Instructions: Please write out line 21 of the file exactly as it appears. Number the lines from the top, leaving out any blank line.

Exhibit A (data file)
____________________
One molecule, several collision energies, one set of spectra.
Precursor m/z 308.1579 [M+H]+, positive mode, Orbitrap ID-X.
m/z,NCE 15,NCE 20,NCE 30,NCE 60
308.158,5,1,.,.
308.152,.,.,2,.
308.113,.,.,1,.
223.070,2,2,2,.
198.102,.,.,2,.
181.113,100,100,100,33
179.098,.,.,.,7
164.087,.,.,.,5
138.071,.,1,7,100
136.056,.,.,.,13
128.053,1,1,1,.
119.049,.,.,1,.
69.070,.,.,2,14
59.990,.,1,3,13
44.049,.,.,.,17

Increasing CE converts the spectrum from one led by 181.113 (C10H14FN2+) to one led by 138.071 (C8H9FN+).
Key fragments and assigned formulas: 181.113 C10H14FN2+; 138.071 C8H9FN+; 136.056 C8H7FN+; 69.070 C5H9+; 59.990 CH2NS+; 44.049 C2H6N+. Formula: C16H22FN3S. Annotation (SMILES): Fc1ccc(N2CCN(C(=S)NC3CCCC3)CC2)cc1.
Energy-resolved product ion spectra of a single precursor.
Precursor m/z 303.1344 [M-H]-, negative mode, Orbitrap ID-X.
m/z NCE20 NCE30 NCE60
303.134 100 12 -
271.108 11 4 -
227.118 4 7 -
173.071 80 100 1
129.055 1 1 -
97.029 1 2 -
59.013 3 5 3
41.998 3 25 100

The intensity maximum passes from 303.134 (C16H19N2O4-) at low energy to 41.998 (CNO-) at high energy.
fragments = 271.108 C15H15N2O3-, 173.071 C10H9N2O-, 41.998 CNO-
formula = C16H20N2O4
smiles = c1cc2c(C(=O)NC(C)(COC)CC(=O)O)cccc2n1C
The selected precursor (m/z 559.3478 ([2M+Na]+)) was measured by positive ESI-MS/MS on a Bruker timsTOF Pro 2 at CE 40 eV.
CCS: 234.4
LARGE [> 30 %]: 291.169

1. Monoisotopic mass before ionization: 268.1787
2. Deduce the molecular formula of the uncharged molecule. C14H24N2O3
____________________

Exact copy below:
Energy-resolved product ion spectra of a single precursor.